The IPOF model encourages you to start small and be very clear about expectations for district leaders, building leaders, and teachers. During each consecutive cycle, the changes you make are based on the data you collect and analyze which will bring you closer to your intended result. Consider discussing Small System Cycles with another leader in your district. How might you use the IPOF model to map out actions for leaders and teachers that lead to improved results?
“Practice the philosophy of continuous improvement. Get a little bit better every single day.”~Brian Tracy
Teachers have the single largest impact on what students learn in the classroom. What teachers do and say, how they present content, how they provide feedback, how they provide additional support when needed, and how they build relationships with students makes a difference in the learning of the students in their classrooms. How might you use the Small System Cycle, or the IPOF model, to help you to continue to improve outcomes for your students?
One way to think about small system cycles is by exploring the Instructional Learning Cycle (ILC) process. The ILC is a defined process that promotes collaboration and collective responsibility within a teacher team by setting up structures for short-term cycles of improvement. Upon review of data, teacher teams determine a focus for each short-term cycle. Following the IPOF logic from above, think about the following ILC description through the IPOF lens. What might be the input, process(es), output, and feedback?
The ILC short cycles of improvement are meant to last 2 to 4 weeks and are guided by a teacher team identifying a measurable objective aligned to state standards and determining an instructional strategy for implementation during a specific round of the ILC. The ILC process includes a series of collaborative meetings held by content-area or grade-level teacher teams. Each meeting provides an opportunity for teachers to reflect on the quality of instruction and the evidence of student learning. Collaborative meetings also allow teacher teams to analyze their combined implementation and impact data to build a sense of collective responsibility for the learning of all students. Between meetings, teachers implement specific instructional strategies and gather student data through formative assessment. Each teacher collects and analyzes data on both the implementation of the strategy and the impact of the strategy on student learning within their own classroom. This data is used to determine the next instructional steps for students.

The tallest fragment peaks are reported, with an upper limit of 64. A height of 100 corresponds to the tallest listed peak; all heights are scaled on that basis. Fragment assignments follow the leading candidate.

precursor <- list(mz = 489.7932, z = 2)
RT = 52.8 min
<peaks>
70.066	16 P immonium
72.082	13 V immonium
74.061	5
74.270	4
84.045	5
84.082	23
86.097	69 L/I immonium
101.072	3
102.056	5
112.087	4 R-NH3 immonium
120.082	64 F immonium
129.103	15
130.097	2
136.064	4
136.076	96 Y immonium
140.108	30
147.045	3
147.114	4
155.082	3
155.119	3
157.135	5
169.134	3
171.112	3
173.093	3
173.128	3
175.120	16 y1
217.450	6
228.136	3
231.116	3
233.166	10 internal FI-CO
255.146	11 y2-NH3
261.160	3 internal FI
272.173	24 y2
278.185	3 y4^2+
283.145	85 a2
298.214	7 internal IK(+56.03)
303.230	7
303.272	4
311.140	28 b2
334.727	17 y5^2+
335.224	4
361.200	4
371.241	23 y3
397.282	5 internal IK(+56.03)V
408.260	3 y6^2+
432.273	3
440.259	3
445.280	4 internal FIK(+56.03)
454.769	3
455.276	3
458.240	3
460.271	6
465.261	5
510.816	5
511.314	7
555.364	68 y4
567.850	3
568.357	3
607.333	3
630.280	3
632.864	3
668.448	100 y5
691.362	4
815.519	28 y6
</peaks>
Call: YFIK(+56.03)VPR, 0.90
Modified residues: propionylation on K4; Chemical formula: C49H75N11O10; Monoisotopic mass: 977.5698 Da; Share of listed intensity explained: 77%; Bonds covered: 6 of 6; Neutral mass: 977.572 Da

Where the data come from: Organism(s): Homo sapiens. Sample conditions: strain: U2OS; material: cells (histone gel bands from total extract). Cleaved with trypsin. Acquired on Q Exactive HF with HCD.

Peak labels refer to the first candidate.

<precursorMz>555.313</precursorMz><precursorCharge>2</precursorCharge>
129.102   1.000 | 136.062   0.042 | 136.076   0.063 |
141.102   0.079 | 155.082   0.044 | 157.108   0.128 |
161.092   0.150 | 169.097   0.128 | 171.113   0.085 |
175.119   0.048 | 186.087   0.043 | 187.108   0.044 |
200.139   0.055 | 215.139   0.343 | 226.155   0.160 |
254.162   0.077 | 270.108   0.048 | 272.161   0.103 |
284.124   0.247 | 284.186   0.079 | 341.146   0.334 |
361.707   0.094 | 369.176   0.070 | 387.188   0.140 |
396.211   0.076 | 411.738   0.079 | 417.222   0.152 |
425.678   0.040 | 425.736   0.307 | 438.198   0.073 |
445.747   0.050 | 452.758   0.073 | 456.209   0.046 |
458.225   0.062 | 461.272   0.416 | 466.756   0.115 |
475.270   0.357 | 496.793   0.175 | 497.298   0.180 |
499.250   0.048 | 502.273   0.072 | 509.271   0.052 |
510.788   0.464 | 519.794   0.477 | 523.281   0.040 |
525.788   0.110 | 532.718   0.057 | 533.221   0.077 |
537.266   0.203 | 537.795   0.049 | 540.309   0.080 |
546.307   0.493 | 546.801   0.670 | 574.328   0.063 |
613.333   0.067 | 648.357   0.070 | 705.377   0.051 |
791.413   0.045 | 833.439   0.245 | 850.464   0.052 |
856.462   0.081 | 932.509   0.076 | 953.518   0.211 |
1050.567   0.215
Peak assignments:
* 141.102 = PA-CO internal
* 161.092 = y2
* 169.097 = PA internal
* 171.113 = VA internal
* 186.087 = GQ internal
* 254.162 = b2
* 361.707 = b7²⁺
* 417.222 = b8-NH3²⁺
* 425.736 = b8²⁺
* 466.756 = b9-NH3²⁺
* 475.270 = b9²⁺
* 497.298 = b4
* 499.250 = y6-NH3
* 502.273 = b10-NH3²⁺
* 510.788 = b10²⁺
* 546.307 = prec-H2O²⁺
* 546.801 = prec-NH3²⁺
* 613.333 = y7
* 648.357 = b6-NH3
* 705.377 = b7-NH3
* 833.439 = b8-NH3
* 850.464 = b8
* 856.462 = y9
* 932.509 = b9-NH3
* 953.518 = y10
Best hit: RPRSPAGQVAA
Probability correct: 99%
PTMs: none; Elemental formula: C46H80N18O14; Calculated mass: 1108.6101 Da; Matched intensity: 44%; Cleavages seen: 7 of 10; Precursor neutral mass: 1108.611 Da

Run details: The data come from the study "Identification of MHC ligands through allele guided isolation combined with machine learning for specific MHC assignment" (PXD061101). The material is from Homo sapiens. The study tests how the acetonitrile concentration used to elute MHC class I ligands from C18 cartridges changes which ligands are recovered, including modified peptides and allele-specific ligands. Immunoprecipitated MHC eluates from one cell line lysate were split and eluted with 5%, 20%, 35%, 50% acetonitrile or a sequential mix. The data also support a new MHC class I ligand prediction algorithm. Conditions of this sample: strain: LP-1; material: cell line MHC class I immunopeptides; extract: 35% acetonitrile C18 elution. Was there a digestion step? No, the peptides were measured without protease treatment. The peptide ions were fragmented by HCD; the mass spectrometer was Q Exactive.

So how did you connect the ILC description to the IPOF model? You guessed it . . . the measurable objective and state standards are the input. There were various processes embedded as well: teachers meeting to review data and implementation of instructional strategies. The desired result, or output, is increased student achievement. The actual result is the evidence of student learning and formative data which becomes the feedback to support the team in making adjustments to their instructional strategies.
Share your learning around Small System Cycles with a colleague. Talk about how you might set up your own IPOF model to impact learning in your classrooms.
At this time, the August 4-5 Blueprint Institute VI: Creating & Leading Systems for Sustainable Results, is still scheduled to take place at the Crowne Plaza as planned. Registration opens on May 4. Know that we are closely monitoring the status of the health and education in Michigan and will make changes to this event based on health guidelines as we draw closer to the event. The Blueprint Institute will offer a variety of half-day and 90-minute seminars examining the Blueprint components using small system cycles. Geared toward districts using the Blueprint framework as a guide for systems installation, districts are encouraged to bring teams made up of district, building, and teacher leaders. Participants will select program offerings that deepen their understanding of the various Blueprint systems and routines and are designed to assist districts in narrowing their focus, especially in light of our current environment. This is an opportunity to share best practices with one another, hear from Blueprint districts, and continue to build a learning network.
“Practice isn’t the thing you do once you’re good. It’s the thing you do that makes you good.”― Malcolm Gladwell, Author of ‘The Tipping Point’
Small System Cycles are one way to move beyond theory to action within the Blueprint framework. Clearly defining specific actions, determining how you will monitor those actions, identifying the data that you will collect, analyzing the data, and determining next steps lead you closer to your desired result of increasing student learning. Adult actions impact student learning. Adult actions repeated, measured, adjusted, and repeated again help us move closer to our ultimate goal, positively impacting student learning so each student has the opportunity to grow and thrive.